Toddler with rare stomach condition needs surgery in US
Toddler needs $1.7 million to treat rare stomach condition. Mum says: "I want to give her a chance"
Behind her chubby cheeks and beguiling smile lie medical problems that would make an adult shudder.
Little Xie Yujia, just 21 months old, was born with long-gap oesophageal atresia, which means her food pipe is not connected to her stomach.
Along with the rare congenital defect - it strikes one in 5,000 in the West - she suffers from other anomalies like a heartbeat rhythm disorder, global development delay and poor vision in both eyes.
But her mother, Ms Jamie Chua, remains optimistic about Yujia's health.
"This time round, we are in a way fortunate because she's alive and kicking," said the 30-year-old.
"It's a very magical feeling and I love kids a lot. To me, it's already a blessing that my second (pregnancy) made it."
She said that her first pregnancy in 2011 ended in an abortion after doctors discovered her foetus was not developing properly and would be stillborn.
Speaking to The New Paper last week, the freelance model and housewife said the warning signs about Yujia started in the middle of her pregnancy.
Her fifth ultrasound scan revealed "many scary things" about her child's brain and heart, but nothing related to the oesophagus.
"At my last scan, I was told that maybe there was a blockage in the food pipe. But I got the impression that it wasn't anything serious," Madam Chua said.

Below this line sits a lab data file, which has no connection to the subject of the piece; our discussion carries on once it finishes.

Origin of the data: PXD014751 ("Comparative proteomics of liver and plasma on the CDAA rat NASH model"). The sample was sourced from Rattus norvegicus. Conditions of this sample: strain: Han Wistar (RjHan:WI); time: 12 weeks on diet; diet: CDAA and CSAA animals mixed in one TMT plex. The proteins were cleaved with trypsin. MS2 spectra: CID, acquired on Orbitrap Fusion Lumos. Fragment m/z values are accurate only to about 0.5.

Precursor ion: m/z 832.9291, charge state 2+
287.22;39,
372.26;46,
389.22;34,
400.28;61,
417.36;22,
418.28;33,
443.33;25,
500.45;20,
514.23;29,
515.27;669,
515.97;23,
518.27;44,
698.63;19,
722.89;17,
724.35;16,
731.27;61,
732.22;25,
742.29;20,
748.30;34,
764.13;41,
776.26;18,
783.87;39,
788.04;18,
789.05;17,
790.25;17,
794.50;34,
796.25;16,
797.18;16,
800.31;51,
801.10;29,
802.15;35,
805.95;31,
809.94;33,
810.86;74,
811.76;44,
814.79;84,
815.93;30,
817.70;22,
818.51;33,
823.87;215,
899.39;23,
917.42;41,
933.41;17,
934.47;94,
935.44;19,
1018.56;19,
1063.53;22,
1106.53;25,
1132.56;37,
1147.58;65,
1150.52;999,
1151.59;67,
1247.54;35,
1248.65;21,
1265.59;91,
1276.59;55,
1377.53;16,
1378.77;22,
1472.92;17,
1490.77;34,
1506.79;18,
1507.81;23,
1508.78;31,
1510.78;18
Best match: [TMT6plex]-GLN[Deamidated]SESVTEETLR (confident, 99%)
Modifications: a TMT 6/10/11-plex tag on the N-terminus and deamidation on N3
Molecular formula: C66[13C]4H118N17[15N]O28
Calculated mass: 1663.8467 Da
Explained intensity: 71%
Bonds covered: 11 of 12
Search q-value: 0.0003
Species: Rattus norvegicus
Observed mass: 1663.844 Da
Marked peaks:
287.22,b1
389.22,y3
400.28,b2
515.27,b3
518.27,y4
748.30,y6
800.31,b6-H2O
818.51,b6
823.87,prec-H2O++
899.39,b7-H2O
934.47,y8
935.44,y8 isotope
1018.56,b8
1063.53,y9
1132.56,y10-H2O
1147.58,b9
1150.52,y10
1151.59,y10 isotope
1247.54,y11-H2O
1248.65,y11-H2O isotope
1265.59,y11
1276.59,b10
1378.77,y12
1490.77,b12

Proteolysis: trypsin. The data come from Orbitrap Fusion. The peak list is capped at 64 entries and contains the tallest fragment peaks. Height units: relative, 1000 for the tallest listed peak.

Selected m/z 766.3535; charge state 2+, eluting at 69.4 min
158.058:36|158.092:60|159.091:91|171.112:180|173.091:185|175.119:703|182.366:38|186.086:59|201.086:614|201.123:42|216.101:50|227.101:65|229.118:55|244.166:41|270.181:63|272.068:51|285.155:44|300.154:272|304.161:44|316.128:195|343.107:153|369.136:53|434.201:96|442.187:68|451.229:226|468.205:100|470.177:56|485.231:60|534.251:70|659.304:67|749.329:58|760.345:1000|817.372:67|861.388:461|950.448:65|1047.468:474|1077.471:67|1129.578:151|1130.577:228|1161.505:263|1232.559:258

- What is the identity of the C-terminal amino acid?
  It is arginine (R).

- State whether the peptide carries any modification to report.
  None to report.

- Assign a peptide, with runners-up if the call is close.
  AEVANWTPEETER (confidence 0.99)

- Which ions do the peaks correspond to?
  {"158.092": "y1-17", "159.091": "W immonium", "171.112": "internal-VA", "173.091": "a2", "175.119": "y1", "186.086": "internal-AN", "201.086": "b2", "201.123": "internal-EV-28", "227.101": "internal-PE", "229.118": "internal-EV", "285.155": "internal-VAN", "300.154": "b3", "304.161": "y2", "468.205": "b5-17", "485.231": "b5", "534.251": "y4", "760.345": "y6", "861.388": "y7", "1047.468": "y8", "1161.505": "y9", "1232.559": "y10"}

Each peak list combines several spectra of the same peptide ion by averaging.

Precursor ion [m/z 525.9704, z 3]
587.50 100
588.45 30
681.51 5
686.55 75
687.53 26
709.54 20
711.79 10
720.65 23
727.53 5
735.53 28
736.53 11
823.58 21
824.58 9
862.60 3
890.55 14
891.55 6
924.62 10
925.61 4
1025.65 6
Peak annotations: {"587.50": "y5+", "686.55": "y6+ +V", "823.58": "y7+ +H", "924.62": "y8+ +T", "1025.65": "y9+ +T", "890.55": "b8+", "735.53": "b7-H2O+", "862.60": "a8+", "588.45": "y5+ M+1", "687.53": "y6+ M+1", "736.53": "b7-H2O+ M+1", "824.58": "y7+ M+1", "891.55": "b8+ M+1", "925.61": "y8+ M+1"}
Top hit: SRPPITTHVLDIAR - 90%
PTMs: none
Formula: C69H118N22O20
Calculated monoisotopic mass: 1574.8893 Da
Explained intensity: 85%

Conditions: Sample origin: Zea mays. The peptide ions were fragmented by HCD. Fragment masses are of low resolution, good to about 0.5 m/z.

"To us, this is already a very good thing, compared to the first one. I thought that as long as she can survive or develop, I want to give her a chance."
A day after Yujia was born in September 2013, doctors tried to operate on her but realised that the gap between the two ends of her oesophagus was too wide.
The interim measure was to create a peg in Yujia's stomach and feed her through a tube.
For the next few months, she stayed in the hospital, fighting infections and going for regular gap assessment check-ups. She also had to be operated on following a retinal detachment in her right eye.
In February last year, the doctors said Yujia was finally ready to be operated on for her oesophageal atresia.
After her oesophagus was joined to her stomach, the toddler started going for her dilatation sessions, a process to stretch and widen the narrowing of the oesophagus.
But four months later, a complication developed.
Doctors found a hole in the toddler's oesophagus hours after her second dilatation session.
"We knew there was this risk but we didn't expect it to happen because it had not happened before," Madam Chua said, adding that she was "crying like crazy" while trying to find out what had gone wrong.
Gastric juices started leaking into Yujia's lungs, causing them to collapse.
For the next 43 days, Madam Chua and her husband, an events organiser, watched their baby being loaded up with morphine and a cocktail of other drugs as they waited for the hole in her food pipe to heal.
"Her face was really black initially. If you saw her, you would wonder if she would make it.
"The doctors couldn't give me an answer. They just told me her oxygen saturation looked okay and left," she said.
The wound has since closed, but the rest of the oesophagus is now scarred, leaving just a pinhole-size passage.
Madam Chua said: "Even though the oesophagus is now connected, how can anything pass through that pipe?"
That incident made the couple think long and hard about treatment options for Yujia.